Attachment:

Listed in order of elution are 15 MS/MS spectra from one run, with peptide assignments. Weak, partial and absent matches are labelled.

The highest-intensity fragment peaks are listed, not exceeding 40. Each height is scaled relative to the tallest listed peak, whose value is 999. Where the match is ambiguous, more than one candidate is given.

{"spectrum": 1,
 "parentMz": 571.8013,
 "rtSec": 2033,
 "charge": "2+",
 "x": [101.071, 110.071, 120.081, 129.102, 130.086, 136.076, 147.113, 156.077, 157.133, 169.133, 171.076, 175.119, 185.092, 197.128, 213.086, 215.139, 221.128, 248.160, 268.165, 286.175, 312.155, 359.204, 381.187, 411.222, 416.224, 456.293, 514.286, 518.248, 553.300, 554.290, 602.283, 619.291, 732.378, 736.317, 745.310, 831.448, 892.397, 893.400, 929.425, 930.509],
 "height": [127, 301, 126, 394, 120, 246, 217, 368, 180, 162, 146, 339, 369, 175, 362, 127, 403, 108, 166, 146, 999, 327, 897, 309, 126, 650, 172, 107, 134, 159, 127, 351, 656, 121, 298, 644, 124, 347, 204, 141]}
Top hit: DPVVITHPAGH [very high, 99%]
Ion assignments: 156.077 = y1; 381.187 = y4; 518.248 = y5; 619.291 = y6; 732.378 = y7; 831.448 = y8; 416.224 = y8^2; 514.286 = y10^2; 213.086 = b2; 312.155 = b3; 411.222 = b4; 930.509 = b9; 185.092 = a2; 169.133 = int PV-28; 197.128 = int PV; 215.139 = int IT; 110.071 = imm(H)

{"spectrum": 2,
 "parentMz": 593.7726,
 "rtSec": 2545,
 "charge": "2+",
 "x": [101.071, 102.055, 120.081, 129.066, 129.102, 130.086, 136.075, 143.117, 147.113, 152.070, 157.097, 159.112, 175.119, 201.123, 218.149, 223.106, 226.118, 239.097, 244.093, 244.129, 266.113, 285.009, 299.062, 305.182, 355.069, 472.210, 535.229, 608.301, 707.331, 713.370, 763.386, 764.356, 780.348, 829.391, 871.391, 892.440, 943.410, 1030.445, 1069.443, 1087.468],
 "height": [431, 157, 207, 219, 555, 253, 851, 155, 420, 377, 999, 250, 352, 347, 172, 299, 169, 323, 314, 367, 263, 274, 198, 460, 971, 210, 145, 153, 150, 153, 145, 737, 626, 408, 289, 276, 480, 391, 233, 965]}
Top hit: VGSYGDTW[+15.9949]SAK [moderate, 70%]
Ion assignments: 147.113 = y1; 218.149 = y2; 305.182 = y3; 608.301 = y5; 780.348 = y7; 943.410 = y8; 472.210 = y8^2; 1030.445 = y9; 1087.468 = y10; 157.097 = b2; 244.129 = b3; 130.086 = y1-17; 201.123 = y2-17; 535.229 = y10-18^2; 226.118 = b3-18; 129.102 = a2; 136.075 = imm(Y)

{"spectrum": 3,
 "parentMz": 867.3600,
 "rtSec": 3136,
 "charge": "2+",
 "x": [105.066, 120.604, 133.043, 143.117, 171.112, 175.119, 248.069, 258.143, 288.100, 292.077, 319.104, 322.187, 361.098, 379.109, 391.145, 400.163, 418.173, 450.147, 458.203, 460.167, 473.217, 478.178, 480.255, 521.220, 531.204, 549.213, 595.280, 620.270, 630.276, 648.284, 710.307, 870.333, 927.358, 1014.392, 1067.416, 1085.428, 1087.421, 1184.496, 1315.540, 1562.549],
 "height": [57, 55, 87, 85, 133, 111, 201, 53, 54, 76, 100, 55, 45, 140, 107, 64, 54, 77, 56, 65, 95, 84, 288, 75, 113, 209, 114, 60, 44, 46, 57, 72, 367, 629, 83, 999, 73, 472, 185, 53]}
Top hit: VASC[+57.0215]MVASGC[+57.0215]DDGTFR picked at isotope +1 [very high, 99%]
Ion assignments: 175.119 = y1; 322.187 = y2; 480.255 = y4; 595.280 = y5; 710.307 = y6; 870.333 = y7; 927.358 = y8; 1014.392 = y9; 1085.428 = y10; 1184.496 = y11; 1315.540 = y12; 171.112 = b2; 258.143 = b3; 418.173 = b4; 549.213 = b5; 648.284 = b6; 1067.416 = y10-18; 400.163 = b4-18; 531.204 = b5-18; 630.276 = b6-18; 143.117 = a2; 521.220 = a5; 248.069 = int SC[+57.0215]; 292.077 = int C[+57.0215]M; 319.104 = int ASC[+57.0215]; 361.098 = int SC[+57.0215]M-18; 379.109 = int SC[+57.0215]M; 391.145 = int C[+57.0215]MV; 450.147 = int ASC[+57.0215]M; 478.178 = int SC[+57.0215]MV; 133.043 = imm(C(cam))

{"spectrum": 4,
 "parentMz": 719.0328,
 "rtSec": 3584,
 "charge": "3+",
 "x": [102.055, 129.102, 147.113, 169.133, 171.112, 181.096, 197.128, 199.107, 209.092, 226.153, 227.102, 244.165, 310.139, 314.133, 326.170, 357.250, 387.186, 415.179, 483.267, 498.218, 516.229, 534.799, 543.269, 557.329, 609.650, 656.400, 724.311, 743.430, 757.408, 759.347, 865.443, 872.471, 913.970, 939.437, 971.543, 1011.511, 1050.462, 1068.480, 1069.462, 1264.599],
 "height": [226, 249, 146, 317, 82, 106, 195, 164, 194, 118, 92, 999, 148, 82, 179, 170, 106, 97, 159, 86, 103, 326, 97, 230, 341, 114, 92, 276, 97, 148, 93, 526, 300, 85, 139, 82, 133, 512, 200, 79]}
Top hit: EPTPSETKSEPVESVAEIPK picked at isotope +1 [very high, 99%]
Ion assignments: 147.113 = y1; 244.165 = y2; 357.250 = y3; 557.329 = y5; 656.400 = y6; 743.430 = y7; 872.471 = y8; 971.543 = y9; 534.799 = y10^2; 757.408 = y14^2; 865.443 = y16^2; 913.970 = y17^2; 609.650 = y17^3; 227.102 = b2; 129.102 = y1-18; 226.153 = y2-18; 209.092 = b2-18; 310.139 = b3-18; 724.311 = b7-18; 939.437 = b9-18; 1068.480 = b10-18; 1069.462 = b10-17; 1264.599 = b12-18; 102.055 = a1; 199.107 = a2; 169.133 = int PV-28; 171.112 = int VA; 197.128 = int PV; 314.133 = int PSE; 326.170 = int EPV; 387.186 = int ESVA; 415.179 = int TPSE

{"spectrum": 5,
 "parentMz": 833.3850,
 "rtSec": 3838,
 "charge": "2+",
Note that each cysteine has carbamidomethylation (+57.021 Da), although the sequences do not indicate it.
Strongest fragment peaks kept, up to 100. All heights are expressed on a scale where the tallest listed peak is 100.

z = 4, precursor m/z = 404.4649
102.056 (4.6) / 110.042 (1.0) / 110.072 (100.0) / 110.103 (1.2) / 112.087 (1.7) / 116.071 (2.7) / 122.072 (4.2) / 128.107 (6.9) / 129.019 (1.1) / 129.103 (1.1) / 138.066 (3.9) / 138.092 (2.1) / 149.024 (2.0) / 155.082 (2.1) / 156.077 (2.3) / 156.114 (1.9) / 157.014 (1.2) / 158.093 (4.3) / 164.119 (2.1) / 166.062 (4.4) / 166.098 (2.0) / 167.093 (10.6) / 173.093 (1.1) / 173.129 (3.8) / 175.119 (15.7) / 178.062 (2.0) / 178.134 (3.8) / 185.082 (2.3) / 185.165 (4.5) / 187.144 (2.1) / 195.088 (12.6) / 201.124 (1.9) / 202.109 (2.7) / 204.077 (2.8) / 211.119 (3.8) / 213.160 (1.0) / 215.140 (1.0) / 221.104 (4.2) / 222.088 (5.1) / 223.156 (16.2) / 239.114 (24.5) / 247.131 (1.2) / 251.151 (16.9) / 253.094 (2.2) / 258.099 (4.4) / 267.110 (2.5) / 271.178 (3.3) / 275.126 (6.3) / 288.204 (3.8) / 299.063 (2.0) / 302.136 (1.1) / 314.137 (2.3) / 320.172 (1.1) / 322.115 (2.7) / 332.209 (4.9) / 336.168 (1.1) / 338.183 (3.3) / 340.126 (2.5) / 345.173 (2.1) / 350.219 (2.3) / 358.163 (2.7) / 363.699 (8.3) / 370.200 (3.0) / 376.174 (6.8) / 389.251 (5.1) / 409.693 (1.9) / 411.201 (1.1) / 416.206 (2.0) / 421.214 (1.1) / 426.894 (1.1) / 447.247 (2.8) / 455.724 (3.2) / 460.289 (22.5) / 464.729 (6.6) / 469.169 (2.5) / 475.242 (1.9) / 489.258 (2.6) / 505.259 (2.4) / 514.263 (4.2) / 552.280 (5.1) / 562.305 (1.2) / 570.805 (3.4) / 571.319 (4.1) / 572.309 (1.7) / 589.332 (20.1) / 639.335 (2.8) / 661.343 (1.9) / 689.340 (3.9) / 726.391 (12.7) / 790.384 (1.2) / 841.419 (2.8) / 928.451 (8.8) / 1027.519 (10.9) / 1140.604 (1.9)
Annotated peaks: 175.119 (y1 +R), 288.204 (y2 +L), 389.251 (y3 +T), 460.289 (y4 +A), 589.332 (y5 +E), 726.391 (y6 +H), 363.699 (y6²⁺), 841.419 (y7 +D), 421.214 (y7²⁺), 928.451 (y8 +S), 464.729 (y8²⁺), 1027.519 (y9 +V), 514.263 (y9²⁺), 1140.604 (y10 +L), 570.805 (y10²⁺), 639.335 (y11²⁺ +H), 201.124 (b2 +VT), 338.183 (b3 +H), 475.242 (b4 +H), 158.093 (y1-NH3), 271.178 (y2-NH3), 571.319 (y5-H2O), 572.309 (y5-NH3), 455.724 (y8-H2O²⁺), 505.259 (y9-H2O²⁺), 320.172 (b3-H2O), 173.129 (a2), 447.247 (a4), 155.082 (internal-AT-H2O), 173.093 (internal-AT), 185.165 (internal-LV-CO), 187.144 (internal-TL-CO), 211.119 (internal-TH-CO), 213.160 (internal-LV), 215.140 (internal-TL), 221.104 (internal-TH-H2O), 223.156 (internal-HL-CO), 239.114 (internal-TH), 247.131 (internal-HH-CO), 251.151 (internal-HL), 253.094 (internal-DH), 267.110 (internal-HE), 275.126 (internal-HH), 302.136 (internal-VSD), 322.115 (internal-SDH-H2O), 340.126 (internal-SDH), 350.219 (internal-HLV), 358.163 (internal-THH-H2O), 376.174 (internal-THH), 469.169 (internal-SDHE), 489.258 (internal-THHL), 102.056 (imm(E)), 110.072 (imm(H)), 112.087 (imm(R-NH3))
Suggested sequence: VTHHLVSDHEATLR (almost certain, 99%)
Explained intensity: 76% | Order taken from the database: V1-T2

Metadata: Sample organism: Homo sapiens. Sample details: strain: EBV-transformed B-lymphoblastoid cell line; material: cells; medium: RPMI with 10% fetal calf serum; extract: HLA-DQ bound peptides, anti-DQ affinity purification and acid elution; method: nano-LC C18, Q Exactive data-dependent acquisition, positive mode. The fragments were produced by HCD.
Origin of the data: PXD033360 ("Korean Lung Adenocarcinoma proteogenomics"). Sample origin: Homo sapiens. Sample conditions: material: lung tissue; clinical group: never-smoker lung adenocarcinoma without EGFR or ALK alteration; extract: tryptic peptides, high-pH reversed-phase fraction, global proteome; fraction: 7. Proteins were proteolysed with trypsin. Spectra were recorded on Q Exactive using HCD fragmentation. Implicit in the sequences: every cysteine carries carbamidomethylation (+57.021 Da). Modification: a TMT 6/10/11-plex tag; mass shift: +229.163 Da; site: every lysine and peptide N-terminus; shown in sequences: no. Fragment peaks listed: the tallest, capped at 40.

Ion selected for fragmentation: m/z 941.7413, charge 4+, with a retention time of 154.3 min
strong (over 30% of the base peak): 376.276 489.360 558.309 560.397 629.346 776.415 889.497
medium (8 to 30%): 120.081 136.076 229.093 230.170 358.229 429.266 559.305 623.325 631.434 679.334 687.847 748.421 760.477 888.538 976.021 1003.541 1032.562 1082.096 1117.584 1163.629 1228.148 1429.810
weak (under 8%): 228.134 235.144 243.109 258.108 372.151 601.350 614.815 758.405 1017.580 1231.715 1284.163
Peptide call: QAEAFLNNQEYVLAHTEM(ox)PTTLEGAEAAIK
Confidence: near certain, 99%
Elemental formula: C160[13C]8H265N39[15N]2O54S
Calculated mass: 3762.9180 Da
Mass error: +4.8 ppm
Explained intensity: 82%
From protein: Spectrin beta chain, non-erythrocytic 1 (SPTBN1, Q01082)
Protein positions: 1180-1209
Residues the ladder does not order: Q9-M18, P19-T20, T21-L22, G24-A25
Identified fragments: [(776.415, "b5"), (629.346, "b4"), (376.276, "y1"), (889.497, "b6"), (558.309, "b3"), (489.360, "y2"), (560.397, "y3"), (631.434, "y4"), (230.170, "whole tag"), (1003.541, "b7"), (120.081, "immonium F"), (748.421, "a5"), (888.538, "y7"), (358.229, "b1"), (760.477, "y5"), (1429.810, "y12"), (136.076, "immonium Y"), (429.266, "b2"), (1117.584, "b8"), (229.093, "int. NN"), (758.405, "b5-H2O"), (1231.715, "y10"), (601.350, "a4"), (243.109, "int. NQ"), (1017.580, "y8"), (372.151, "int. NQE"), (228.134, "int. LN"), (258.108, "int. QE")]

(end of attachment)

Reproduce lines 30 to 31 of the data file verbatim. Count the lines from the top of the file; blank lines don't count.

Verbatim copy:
 "charge": "3+",
 "x": [102.055, 129.102, 147.113, 169.133, 171.112, 181.096, 197.128, 199.107, 209.092, 226.153, 227.102, 244.165, 310.139, 314.133, 326.170, 357.250, 387.186, 415.179, 483.267, 498.218, 516.229, 534.799, 543.269, 557.329, 609.650, 656.400, 724.311, 743.430, 757.408, 759.347, 865.443, 872.471, 913.970, 939.437, 971.543, 1011.511, 1050.462, 1068.480, 1069.462, 1264.599],